Example 38 Q Anion Exchange Chromatography

Q anion exchange chromatography was used for concentration of the diluted sample that was obtained from the Poros 50 HQ anion exchange chromatography. At a concentration of sodium borate below 50 mM the immunotoxin was bound to the anion exchange resin. Accordingly, the pooled sample from the previous step was diluted with 3 sample volumes of TE buffer (20 mM Tris-Cl and 1 mM EDTA, pH 8.0), resulting in less than 20 mM of sodium borate in the diluted sample. As expected, the immunotoxin was effectively bound to the Q anion exchange column. The bound immunotoxin was eluted with 0˜400 mM NaCl gradient elution (20 column volumes). The immunotoxin fractions were pooled and then assessed for yield, purity and toxicity of the final preparation by SDS-PAGE and protein synthesis assay.

Example 39 Protein Yield, Repeatability of Purification Procedure, Purity and Function of the Purified Immunotoxin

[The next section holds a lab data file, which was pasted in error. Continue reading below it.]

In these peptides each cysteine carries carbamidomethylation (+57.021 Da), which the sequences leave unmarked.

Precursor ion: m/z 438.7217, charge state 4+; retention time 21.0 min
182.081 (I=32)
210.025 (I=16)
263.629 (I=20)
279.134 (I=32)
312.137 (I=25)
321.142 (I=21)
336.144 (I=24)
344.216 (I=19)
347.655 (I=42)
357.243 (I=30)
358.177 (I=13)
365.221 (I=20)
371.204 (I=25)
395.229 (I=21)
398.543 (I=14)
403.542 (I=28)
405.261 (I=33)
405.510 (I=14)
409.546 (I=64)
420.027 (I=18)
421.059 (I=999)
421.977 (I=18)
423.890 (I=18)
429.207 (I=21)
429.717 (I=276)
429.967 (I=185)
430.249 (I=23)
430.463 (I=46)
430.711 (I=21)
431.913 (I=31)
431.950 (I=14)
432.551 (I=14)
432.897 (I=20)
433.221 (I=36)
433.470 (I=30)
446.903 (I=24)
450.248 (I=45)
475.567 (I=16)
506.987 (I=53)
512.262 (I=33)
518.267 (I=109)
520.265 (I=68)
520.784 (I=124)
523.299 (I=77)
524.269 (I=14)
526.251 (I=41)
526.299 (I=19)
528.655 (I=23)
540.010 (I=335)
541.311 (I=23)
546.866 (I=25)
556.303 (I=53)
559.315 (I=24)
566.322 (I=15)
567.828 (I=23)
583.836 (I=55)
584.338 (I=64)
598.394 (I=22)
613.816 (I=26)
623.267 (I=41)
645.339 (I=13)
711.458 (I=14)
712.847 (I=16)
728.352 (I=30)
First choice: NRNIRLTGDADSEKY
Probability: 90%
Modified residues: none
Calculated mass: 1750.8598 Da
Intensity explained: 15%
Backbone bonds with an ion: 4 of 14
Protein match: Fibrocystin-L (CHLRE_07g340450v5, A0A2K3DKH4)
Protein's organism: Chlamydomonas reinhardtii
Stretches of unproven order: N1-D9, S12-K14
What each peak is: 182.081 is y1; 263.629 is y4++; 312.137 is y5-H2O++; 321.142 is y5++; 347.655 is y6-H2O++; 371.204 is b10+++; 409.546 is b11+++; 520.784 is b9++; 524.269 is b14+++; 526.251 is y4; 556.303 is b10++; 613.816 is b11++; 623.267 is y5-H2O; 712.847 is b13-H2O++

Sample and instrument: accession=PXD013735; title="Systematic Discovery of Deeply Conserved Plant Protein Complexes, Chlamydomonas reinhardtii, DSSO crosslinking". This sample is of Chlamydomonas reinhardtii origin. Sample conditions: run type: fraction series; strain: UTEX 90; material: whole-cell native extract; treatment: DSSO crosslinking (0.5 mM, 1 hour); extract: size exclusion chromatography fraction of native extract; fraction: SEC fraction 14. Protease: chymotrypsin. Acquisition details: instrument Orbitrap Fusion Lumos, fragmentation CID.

Table 4 summarizes the immunotoxin yields which were obtained in 3 batches of the 3-step purification runs by using the supernatants taken at 44 hours of methanol induction from 3 fermentation runs which were carried out under relatively similar fermentation conditions and had similar expression levels of the immunotoxin. The average yield of this purification batch was 52.8%. By using the 3-step purification procedure, approximately 16 mg of the purified material from 1 liter of supernatant was obtained. The starting supernatants had different levels of immunotoxin aggregates and monomeric immunotoxin depending on the induction time during fermentation run. Among these immunotoxin aggregates, some portions could be reversible to monomeric form of the immunotoxin during the Butyl 650M HIC step. Fractionation of supernatant by gel filtration and subsequent SDS-PAGE analysis showed that the supernatants contained more than 50% of the immunotoxin aggregates. However, the final yield of the immunotoxin after the 3-step purification procedure was 52.8%, indicating that a portion of the aggregates could be dissociated into monomeric immunotoxin during purification.